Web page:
Tuesday, December 09, 2008

Burbank's New Solar Hangar

Bob Hope Airport in Burbank is debuting a new 60,000 square foot solar powered airplane hangar. The hangar features solar panels on the roof and produces enough power to run not only maintenance equipment,but the avionics and other electrical systems of a commerical jetliner while it is being serviced.

At a cost of $17 million, the hangar has LEED Platinum status-- the U.S. Green Building Council's highest possible certification.

Solar-powered hangar debuts at Burbank airport [San Jose Mercury News]

Monday, December 08, 2008

The "D Word"


Mike Peevey is preparing for battle with the Democratic legislature over the PUC's proposal that partial deregulation be brought back to the state's electric power market. Specifically, he wants large, institutional users like big box stores, and cement plants to be able to shop for their own power, through the kind of direct access arrangement that still sends shivers down the spine of anyone who remembers the electricity crisis a few years ago.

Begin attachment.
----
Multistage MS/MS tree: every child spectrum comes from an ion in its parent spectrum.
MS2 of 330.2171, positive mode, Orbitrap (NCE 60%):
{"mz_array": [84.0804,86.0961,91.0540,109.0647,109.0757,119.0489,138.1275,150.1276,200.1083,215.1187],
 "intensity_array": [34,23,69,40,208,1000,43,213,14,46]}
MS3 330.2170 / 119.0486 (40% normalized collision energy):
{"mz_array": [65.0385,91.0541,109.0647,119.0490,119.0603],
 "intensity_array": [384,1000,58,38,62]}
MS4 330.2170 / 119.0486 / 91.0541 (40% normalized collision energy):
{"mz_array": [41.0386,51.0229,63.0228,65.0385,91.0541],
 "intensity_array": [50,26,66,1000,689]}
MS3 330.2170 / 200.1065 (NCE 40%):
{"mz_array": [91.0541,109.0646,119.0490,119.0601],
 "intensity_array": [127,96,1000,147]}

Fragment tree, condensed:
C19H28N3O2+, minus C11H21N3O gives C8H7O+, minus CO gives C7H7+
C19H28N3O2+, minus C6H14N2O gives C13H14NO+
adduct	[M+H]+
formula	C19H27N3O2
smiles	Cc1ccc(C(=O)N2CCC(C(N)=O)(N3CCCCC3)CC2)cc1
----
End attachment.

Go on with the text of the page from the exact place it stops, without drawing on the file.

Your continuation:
TURN opposes it in a big way and put its opposition into context for the Los Angeles Times:

Opponents say they are willing to coexist with the remnants of the direct-access market, which accounts for about a tenth of the state's electricity consumption, down from a high of 16% in 2000. But they are adamant about not allowing the Public Utilities Commission to expand it unilaterally, without full debate and approval from the Legislature."We think this is an awful time to experiment with a system that proved to be a colossal failure last time," said Mark Toney, executive director of the Utility Reform Network, a San Francisco-based consumer group that advocates for ratepayers.

Keeping electricity available and affordable is too much a "life-and-death kind of issue" to leave its delivery and pricing up to the free market and susceptible to possible manipulation by unscrupulous generators, he said. "Not having power in your house is a lot more serious than your cable going down for an hour or a cellphone call dropping."

Peevey cites market forces as a predictor of lower rates.

The Times points out that there are some significant legal hurdles to overcome first:

"Bringing back direct access is a complex legal task that began more than a year ago. The biggest impediment is more than two dozen expensive power-purchase contracts signed by the state in 2001 to help end the crisis. According to state law, no expansion of retail competition for electricity can occur before the last contract expires, sometime between 2015 and 2017."